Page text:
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Wednesday morning, April 1st, found the Social Media Expedition Breakfast at the Holiday Inn at the University of Memphis. After some opening remarks from Social Media Expedition’s Dave Barger, The mic was handed over to Kris Markman, Ph.D., from the University of Memphis, for her presentation, “A Species Driven to Connect.”

Dr. Markman’s presentation focused on how society functions with technology. Her central assertion is that social technologies are nothing new. Though they use new tools to cover greater distances faster, it all essentially sums up to basic communication – Facebook, even as it nears ubiquity, is just a fancy version of cave painting communication.

Humans, she continued, simply need other humans for survival.

So we communicate as we always have, and we find brand new ways to communicate. One pattern Dr. Markman has noticed is that society is beginning to stratify naturally among those who can more readily adapt to new modes of communication.

Markman cites Pew Internet and American Life numbers that show that Americans, along with being divided along lines of behavior, can also be divided among the age groups and economic traits that allow them this behavior – but that doesn’t necessarily fall along the same lines as would be expected.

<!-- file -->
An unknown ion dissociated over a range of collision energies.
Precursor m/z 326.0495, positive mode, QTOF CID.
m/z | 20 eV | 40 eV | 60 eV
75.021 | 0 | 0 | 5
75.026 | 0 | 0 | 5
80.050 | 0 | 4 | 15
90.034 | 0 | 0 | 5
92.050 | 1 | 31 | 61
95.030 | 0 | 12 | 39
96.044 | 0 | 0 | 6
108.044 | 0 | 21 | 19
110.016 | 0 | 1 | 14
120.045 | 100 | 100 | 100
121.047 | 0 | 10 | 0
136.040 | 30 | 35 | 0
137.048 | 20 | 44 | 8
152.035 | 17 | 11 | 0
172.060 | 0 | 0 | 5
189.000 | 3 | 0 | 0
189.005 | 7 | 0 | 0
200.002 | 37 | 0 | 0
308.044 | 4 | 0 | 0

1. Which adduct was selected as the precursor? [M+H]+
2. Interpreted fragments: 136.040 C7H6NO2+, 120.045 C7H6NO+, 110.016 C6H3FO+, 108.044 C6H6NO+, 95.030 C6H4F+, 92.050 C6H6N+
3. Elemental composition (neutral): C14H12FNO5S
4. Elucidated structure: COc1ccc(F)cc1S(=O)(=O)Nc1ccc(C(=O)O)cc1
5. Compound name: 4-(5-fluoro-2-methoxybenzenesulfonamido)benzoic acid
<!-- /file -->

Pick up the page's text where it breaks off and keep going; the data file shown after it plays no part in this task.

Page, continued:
For example, podcasting is more common among the Generation X set, even though they aren’t as into things like Facebook or Massively Multiplayer Games.

Essentially, what Markman seems to be saying is that what makes online communications so interesting is that it’s so difficult to pin down the demographics of it in a general sense, because the information skews from example to example.

After the presentation, as always, we broke into smaller group discussions, including topics such as blogging, Facebook for business, Twitter, and social bookmarking. There was even some demand for information about Yahoo! Pipes – if you’ve got an interest in or knowledge of Yahoo! Pipes, (or Twitter, Facebook, or any other tools) please, by all means, join us for the next Social Media Expedition Breakfast, the first Wednesday of May.